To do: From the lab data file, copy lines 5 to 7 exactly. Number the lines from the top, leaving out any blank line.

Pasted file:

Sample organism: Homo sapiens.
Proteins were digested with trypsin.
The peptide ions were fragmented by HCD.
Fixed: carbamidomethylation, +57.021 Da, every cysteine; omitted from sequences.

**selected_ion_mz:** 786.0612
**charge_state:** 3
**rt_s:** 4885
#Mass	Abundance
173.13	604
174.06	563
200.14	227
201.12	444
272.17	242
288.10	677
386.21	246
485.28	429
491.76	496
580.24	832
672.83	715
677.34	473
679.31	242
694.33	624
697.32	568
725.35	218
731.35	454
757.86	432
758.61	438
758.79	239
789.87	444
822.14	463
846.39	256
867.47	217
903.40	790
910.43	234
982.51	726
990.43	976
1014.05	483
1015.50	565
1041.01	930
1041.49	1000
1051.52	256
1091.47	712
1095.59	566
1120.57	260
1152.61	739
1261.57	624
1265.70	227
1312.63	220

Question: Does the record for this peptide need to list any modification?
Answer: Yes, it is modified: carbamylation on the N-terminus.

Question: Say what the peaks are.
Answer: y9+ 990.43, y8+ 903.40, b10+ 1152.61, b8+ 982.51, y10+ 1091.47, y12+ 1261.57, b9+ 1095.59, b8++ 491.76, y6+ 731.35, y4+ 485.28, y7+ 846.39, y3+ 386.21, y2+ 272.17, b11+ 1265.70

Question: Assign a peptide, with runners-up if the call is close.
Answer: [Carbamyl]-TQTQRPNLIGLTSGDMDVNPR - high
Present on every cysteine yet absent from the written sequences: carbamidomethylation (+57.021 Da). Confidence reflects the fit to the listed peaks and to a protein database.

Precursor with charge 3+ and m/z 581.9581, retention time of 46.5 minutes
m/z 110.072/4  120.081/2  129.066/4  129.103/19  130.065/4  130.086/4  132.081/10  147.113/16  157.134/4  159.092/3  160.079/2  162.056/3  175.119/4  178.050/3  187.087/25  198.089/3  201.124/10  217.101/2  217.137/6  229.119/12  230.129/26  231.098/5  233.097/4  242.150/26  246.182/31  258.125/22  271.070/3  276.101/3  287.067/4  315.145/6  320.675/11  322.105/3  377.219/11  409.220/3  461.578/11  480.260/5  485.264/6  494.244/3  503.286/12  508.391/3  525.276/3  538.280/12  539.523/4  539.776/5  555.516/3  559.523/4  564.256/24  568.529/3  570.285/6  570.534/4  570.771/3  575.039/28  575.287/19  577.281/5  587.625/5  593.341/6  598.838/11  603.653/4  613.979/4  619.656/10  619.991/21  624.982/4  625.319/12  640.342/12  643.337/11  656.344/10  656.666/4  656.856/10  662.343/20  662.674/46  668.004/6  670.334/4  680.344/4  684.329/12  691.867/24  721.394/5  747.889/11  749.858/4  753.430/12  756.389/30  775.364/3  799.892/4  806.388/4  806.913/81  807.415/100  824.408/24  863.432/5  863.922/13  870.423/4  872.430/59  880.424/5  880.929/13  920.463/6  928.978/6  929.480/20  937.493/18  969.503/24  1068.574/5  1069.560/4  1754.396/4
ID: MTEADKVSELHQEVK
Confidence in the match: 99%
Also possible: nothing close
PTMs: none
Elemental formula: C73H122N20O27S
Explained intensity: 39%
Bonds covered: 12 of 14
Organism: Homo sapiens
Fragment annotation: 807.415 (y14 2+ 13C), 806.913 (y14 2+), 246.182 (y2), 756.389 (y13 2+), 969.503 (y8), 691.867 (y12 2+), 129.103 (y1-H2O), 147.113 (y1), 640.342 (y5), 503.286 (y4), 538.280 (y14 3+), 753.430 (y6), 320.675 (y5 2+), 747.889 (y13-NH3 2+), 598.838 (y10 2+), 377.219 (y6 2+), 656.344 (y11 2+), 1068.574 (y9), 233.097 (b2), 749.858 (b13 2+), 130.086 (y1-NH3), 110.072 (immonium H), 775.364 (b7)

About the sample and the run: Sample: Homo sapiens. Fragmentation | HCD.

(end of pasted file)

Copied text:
**selected_ion_mz:** 786.0612
**charge_state:** 3
**rt_s:** 4885